Written By: Chris Stevens
Director, Diversifying Strategies

Chris Stevens of bfinance outlines an approach that can systematically capture risk premia using alternative investment techniques

The history of investment theory shows the ongoing decomposition of what was previously considered alpha, into beta(s); an increasing proportion of a portfolio’s returns are considered explainable by exposure to identifiable risk factors (or risk premia) rather than manager skill. It is in equity investing that this trend has been most notable, from straightforward equity market beta available in market-cap weighted index funds, to the small-cap and value risk premia identified by Fama and French¹, to the momentum risk premium identified by Carhart.

Most recently “smart beta” has been popular as a way of moving away from traditional market cap indices (pure market beta) to include more exposure to the “style premia” identified by Fama, French and Carhart, and potentially other factors. Essentially the approach tilts equity portfolios away from pure equity market beta to exploit the range of available risk premia in addition to the broad market – although importantly the overall market beta exposure still dominates the risk-return characteristics of such strategies.

This article examines “alternative beta”, a further extension of beta investing into the realm of alternatives. No widely-accepted definition exists, but the essential approach as we characterise it is to systematically and “passively” capture certain risk premia beyond traditional equity, bond and credit market exposure using alternative investment techniques. The link with “style premia” strategies is also examined.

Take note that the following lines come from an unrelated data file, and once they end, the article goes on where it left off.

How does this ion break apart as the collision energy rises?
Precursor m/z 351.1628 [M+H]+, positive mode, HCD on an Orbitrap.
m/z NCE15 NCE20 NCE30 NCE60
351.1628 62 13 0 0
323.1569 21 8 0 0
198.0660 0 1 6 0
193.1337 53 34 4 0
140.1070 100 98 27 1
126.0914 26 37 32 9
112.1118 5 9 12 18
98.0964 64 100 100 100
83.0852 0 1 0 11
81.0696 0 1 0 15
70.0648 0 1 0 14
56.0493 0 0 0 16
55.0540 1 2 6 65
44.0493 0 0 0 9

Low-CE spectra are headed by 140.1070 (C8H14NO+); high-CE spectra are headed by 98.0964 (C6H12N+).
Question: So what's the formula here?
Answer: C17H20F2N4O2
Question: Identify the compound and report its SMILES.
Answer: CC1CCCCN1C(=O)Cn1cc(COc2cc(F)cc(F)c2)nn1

Defining alternative beta
Alternative beta is sometimes termed “hedge fund beta”. This provides one way to define what we mean by alternative beta, by directly considering the common investment and trading styles used by different hedge fund strategies to drive returns, and creating a systematic, rules-based process to mimic these strategies. The example below demonstrates the approach.

Merger Arbitrage: When a merger or takeover deal is announced, the share price of the acquirer typically falls and the share price of the target increases to closer to the offer price. A typical merger arbitrage play is to buy the stock of the target and short the stock of the acquirer, with the aim of profiting from the convergence of the spread between the target’s current market price and the deal price which results from the uncertainty of the deal completing. This is essentially selling insurance on the deal completion – bringing in profits if everything proceeds to plan (receiving the insurance premium/merger spread) and taking losses if the deal fails (insurance payout as target reverts to pre-announcement market price). Shorting the acquirer (or an index) aims to reduce the overall equity market exposure of the strategy. Shorting the acquirer is also a small profit source as the acquirer’s share price will usually decline on deal completion.